By Chris Barnett
June 7, 2007 -- Long before he jumped into the travel-bag business, Jim Markel Jr. packed parachutes during a four-year tour in the U.S. Marines. Rigging chutes wasn't going to be a career, but it had a powerful impact on his mind.

"The rigger's motto is, 'I will be sure. Always.' It's a matter of life and death," he explains.

Markel has carried that mentality into Red Oxx Manufacturing, a business he started in Billings, Montana, with his dad, Jim Sr. They started making fitness equipment for major brands, but never controlled their own destiny.

One day, he was hunting and tore his gear bag. Then a revelation. "I said to myself, 'This is a piece of junk. I can make something better that will last,' " the younger Markel explains.

Spotting an empty storefront, he figured bags were a way out from being under the thumb of the fitness equipment industry titans. He rented the store. But he needed inventory.

Designing what he knew best, Markel made a $50 parachute kit bag. It held a lot of gear and Markel started pedaling them at outdoor shows to hunters, fishermen, hikers and other recreational enthusiasts. He stuck with the catchy name--Red Oxx—and a logo that looks more like a lean longhorn steer, not a thick ox. And, never forgetting the rigger's motto, he went for toughness rather than beauty.

Word spread and customers found their way to his store. In 1996, Markel made a gutsy move. He bailed out of the fitness world entirely, dropped bags aimed exclusively at the hunting and fishing crowd and zeroed in on travel bags aimed at business travelers.

Riskier yet, while the luggage industry was putting wheels and a handle on almost anything that moved, Red Oxx carved out a niche in the traditional carry-on market. And rather than shave costs and fatten profits by hiring a contract manufacturer in China, Markel made a vow that everything would be "made in Montana."

Markel isn't a one-man show, though. He's got a business partner named Perry Jones who has the perfect DNA for the venture: Montana kid who never left the Treasure State except for 11 years with the Navy, also as a parachute rigger. Markel's wife, Amanda, a former flight attendant, works the phones. From her days at 35,000 feet, she knows how to take care of customers.

Red Oxx may be in based in Billings, but it's been on the bleeding edge of Internet retailing. Markel designed and launched a creative Web site the same year he switched to travel bags. Today, visiting RedOxx.com, is the only way you can buy a bag. "We like to say that we're not at a store near you," Markel says with a smile.

Fast forward to 2007. RedOxx has a line of handsomely designed and ruggedly constructed bags and accessories in a dozen colors. The designs are subtle and understated, clean and sophisticated without being snobbish.

The company's big seller is the Air Boss, a large carry-on bag that's well-suited for both clothing and business equipment. Like all Red Oxx bags, it is made from 1000-weight DuPont Cordura nylon. It's roomy enough for a laptop, a sports coat, slacks, casual clothes and files. Functional and attractive, it sells for $225.

The $95 Red Oxx Gator, with a claw shoulder strap, carries every business traveler's mobile office and all the digital gear that goes with it. A foam-padded section gives the bag its structure, holds a computer and insulates it against shock.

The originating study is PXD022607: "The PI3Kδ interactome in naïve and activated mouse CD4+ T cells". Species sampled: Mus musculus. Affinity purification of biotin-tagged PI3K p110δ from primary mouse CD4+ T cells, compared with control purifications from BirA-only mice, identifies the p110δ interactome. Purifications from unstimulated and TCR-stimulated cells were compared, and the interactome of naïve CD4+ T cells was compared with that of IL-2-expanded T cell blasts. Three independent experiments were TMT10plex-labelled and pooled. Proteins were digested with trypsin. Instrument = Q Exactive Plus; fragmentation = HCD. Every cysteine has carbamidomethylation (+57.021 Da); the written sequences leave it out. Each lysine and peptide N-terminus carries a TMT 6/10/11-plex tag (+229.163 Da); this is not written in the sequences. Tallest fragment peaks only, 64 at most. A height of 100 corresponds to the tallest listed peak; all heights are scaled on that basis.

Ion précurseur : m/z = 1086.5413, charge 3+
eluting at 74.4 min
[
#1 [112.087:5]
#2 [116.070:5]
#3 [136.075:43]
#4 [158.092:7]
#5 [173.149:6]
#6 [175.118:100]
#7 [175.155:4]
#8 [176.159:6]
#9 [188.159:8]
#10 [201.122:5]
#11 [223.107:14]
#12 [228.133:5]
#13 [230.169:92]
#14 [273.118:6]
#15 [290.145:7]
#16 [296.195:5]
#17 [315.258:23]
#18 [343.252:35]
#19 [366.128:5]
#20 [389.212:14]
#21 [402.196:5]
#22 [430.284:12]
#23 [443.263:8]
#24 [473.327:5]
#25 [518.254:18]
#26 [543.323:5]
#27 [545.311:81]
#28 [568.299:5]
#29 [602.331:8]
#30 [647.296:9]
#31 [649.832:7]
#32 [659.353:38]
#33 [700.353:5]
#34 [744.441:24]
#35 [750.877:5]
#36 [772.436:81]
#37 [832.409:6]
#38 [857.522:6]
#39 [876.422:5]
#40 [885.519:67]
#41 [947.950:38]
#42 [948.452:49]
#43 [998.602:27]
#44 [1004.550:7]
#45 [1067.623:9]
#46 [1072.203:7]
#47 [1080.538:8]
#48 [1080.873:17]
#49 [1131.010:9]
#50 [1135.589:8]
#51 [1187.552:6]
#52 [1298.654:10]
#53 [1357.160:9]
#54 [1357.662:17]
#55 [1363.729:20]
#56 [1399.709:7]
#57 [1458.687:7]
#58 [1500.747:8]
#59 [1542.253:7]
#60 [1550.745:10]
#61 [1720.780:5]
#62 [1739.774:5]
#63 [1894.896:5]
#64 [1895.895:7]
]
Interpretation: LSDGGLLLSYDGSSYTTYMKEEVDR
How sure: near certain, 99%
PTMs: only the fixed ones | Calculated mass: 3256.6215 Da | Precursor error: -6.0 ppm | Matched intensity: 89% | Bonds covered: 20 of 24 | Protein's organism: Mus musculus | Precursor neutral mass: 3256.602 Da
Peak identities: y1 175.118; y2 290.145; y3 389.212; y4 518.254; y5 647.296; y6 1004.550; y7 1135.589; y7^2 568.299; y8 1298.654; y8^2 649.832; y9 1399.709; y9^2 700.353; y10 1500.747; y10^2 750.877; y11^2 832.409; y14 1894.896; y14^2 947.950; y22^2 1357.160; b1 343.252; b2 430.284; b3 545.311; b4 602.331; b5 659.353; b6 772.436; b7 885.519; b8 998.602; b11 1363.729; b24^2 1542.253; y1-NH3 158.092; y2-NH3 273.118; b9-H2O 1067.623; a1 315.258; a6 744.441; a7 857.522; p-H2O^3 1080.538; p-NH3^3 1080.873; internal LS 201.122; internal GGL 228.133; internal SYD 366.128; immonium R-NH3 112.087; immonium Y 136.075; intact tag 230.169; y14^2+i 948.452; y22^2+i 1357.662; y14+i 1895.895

The $165 Red Oxx Flying Boxcar sounds exactly like what it is: a very large, boxy bag with outside zipper pockets. It fits in the overhead compartments of most traditional jets, but you're in trouble if you fly the regional jets. Their overhead compartments are so small that you'll probably have to gate-check the Flying Boxcar. Be sure to carry a laptop sleeve as a backup so you don't have to put your computer and your entire world at risk.

The Red Oxx product line is chock full of intelligent thinking; you don't see the same old boring bag designs. The Safari Shave Kit, for example, is Markel and Jones' take on a military-style dopp kit. It has side pockets and sells for an astonishing price: $25. There's also a tri-fold toiletry kit for $75 that's available in any of Red Oxx' 12 colors.

Two other bags are distinctly Red Oxx and I haven't seen them in any other luggage line. One, the Safari Beano PR5.5 duffel, can handle 50 pounds, the current maximum weight for checked bags on domestic flights. (The PR6 can hold 70 pounds, the top weight on an international flight.) Outdoor Magazine tested the Safari Beano in 2004 and gave it a "Gear of the Year" accolade. Prices start at $165.

True to their shared military roots, Markel and Jones make a rucksack modeled after the backpack that World War II paratroopers used to carry their survival gear. A dull olive green color makes it look plenty authentic, but Red Oxx added a couple of outside pockets, perfect for a music player or anything you need to survive on the road today. The cost: $200 to $225.

One other thing that sets Red Oxx apart: an unconditional lifetime guarantee. If it breaks, they'll fix it or replace it, with no weaseling.
ABOUT CHRIS BARNETT Chris Barnett writes about business-travel tactics and strategies that save time and money and help minimize hassles. He is based in San Francisco and has written for a wide variety of major newspapers and national magazines. Barnett on Business Travel is syndicated by Copley News Service.

THE FINE PRINT Joe Brancatelli makes this space available to Chris Barnett in the spirit of free speech and to help encourage editorial diversity and the wider discussion of important travel issues. All of the opinions and material in this column are the sole property of Barnett. This material may not be reproduced in any form without the express permission of Chris Barnett.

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This column is Copyright © 2007 by Chris Barnett. JoeSentMe is Copyright © 2007 by Joe Brancatelli. All rights reserved.